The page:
ASCSU Senate continues work despite relocation

Construction workers tear down the section of the LSC that was once the ASCSU senate chambers. The construction is part of the elaborate renovation of the LSC.
Construction workers tear down the section of the LSC that was once the ASCSU senate chambers. The construction is part of the elaborate renovation of the LSC.

If the CSU Fight Song is heard echoing through the halls of the Computer Science Building (CSB), try not to be alarmed. According to one participant, it’s probably the student Senate.

The Associated Students of CSU legislative branch had to relocate its Wednesday night meetings to CSB 130 since its chambers have been demolished as part of the one-and-a-half year-long Lory Student Center renovation.

The chamber has held thousands of meetings since it was built in 1960, hosting debates between ASCSU senators over legislation affecting fellow students.

Minutes from the 70s reveal that the exchanges took place with cigars and rude language. In a quote from May 11, 1971, “Jerry Sherk asked Speaker Bill Byers to stop smoking cigars that stunk up the chambers.” On April, 24, 1971 the minutes read, “Bill Byers commented the meeting went rather well, with good discussion, but the language should be kept quotable.”

Even still, senators have always been required to stay and work until all the business has been concluded.

According to ASCSU Vice President Joseph Eden, his most significant Senate memory was from his first meeting — a meeting that coincided with the night Senate had to approve job descriptions, cabinet ratification, and bills presented by the entire incoming administration.

“I remember the meeting started at 6:30 p.m. and by the time everything had been discussed and voted on, I walked back to my dorm room at 6:15 a.m. the following morning,” Eden said. “It was a very interesting ‘Welcome to ASCSU Senate’ for me, but it actually helped me understand how everything worked and set up a good foundation for learning about the organization.”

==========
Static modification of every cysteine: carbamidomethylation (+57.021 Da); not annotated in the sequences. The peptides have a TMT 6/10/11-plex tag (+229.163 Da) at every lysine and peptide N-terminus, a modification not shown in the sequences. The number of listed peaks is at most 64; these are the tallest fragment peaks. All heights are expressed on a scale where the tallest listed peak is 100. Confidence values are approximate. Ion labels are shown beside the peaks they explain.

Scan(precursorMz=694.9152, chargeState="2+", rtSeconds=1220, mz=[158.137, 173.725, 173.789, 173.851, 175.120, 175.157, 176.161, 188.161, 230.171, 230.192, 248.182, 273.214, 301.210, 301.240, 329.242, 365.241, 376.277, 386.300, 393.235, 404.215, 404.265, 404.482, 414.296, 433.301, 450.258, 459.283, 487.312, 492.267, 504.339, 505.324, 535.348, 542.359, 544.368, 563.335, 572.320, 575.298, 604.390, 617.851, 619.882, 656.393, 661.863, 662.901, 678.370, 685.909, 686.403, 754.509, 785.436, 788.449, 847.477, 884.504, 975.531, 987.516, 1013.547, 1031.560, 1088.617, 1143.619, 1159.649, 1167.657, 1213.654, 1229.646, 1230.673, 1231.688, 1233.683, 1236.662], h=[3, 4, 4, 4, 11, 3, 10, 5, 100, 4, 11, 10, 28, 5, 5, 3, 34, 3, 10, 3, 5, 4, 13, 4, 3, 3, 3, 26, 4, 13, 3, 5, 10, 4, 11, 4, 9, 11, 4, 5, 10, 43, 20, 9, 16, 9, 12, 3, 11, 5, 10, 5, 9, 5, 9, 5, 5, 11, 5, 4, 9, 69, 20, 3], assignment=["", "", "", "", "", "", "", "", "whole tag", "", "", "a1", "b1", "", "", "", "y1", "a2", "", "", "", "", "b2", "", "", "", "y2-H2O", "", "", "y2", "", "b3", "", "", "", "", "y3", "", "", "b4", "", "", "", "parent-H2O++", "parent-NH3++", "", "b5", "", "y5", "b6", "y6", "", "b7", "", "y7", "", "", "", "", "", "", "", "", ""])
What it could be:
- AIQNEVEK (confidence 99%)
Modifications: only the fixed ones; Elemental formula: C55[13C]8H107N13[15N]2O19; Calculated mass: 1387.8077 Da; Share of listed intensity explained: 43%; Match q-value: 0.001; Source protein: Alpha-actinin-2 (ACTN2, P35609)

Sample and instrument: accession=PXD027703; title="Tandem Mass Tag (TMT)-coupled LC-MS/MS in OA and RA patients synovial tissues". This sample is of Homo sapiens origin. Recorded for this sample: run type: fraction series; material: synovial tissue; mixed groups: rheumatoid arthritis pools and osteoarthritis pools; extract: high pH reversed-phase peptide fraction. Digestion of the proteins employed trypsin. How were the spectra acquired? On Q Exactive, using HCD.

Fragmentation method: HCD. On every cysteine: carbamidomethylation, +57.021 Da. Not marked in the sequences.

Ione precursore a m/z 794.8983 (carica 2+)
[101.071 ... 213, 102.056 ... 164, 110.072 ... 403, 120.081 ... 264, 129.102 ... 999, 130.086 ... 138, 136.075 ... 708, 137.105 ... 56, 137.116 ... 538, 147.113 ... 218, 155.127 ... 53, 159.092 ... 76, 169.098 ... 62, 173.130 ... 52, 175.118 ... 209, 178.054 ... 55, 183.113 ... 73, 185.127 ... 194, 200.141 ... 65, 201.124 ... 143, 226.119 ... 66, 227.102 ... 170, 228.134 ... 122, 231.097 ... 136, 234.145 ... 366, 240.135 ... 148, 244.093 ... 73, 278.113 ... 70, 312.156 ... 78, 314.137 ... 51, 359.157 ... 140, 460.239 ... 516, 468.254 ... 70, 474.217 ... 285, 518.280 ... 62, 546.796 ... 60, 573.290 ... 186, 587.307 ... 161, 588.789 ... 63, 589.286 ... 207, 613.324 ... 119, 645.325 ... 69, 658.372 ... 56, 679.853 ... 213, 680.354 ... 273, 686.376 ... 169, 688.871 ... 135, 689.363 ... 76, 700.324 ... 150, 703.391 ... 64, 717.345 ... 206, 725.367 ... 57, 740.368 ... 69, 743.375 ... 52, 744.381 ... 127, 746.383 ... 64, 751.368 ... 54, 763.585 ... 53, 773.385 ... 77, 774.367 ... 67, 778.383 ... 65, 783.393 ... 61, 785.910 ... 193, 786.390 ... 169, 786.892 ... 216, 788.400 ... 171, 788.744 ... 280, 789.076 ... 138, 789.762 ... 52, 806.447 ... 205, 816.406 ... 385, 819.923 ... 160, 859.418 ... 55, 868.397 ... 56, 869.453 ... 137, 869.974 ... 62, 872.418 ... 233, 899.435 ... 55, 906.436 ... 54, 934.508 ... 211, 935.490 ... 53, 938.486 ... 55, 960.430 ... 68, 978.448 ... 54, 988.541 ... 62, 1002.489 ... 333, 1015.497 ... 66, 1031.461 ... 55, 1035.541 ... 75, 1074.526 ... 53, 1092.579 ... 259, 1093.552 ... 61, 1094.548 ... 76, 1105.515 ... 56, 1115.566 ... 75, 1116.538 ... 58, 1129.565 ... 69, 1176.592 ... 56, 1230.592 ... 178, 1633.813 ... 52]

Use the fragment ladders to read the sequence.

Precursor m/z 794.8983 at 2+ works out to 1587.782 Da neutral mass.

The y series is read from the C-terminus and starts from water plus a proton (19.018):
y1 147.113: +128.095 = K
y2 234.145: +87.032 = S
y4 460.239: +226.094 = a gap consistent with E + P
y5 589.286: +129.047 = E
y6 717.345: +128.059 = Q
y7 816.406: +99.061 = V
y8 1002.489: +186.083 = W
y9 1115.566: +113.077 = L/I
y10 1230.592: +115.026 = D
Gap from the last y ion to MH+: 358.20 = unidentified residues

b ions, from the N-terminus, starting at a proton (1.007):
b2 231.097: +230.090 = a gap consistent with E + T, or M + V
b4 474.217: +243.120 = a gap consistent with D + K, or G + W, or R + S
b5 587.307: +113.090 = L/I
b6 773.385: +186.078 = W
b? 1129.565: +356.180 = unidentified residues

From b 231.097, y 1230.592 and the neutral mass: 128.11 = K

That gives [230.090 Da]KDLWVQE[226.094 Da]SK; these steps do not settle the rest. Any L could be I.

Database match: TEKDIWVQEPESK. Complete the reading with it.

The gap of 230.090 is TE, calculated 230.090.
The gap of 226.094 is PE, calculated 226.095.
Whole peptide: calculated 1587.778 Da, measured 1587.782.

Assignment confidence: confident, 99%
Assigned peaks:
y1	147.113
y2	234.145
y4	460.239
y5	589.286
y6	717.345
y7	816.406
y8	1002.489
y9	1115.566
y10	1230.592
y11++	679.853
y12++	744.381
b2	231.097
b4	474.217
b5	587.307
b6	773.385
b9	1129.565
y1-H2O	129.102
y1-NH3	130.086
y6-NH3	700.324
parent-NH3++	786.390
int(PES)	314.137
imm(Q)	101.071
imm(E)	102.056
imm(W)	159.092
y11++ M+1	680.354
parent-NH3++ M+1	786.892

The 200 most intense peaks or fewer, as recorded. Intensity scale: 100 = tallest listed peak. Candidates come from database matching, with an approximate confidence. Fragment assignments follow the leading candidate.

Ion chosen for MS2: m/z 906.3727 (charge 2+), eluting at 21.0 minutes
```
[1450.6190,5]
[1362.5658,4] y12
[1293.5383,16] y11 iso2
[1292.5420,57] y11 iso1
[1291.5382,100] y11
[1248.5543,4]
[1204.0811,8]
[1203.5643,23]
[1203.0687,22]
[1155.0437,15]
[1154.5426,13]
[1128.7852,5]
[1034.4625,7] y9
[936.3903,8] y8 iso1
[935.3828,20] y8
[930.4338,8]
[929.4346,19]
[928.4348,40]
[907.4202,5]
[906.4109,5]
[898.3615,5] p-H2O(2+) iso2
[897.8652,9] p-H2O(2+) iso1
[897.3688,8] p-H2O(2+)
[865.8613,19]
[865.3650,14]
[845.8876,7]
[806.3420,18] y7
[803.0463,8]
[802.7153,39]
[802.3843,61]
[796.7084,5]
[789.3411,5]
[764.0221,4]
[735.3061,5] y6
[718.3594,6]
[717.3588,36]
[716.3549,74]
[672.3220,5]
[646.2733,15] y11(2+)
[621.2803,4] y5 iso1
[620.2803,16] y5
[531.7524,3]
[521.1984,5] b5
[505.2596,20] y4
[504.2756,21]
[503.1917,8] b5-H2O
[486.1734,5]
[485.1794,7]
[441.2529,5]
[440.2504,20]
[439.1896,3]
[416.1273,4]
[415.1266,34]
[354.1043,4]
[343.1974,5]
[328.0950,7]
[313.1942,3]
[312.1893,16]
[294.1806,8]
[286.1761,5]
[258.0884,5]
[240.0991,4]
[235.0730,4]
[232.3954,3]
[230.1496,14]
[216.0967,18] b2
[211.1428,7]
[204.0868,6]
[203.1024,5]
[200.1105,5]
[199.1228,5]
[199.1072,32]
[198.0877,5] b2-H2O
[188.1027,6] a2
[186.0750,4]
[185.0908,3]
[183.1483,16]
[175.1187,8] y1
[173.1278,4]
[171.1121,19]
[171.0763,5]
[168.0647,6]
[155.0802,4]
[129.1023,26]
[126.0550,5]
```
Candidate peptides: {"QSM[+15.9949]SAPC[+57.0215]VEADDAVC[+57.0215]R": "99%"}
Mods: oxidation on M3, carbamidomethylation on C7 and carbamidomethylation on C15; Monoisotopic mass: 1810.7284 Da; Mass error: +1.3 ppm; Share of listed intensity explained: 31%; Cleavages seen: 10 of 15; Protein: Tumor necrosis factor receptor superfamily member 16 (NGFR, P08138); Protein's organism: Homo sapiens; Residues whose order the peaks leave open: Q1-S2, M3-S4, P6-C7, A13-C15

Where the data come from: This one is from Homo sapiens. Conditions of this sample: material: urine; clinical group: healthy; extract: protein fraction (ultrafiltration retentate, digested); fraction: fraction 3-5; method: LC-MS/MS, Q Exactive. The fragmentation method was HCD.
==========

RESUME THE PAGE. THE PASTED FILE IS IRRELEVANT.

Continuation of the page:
32 Senate members consist of representatives from each of the eight colleges in the university, as well as representatives from the Graduate School and Intra-University representatives.

“For me being a senator is a way to get my voice heard on campus as well as a way to keep connected to both my fellow classmates as well as the university,” said College of Engineering Sen. Brandon Earle. “Student Senate is one of the best ways on campus to make change.”

According to Eden, who presides as Speaker of the Senate, members meet weekly to discuss, debate and vote on legislation.

“These pieces of legislation can take on a variety of issues, ranging from tuition and student fees to changes in executive branch job descriptions and budget transfers, and everything in between,” Eden said.

Jessica Teal, a senator from the College of Applied Human Sciences, said she joined senate to represent the needs and hopes of the student body and help make changes a reality.

“I truly believe that CSU is the greatest university to attend and believe that I can demonstrate my dedication to helping others through more than just my classes or other involvements,” Teal said.

The chambers in the LSC sat 80 people, had an LCD projector optimal for PowerPoint and video presentations, built-in microphones for presenters and participants and a phone line for conference calls.

“It was great for presentations and allowed for all senate members to voice their opinions in a formal manner,” Earle said. “I am excited for the new senate chambers because the new venue appears to be much more open and will allow for a wider range of activities.”

According to Eden, the renovated Senate Chambers will have new voting technology that will help expedite ratification of new members and legislation. The space will have a new conference room and incorporate a darker wood tone, consistent with the décor of most political meeting locations.

According to Kyle Bevers, ASCSU Senate parliamentarian of the, one of the most important resolutions he’s seen approved in that room is the tax holiday on textbooks for students, passed last fall.

Senate Officer Andrew Olson said the most important piece of legislation was the creation of the University Technology Fee Advisory Board (UTFAB) in 2003 and the University Facility Fee Board (UFFAB) in 2005.

“These two boards allocate the university technology fee and the university facility fee and have proven very vital since their inceptions,” Olson said. “Each of these boards are very important and we wouldn’t be where we are today without them.”

Responsible for managing the allocation of the university technology fee and the university facility fee, Olson says they have proven vital since their inceptions.

“(They) Have become cornerstones of CSU, has set high standards for buildings of this university, and has given other universities something to strive for,” he said.

Senior Reporter Kate Simmons can be reached at news@collegian.com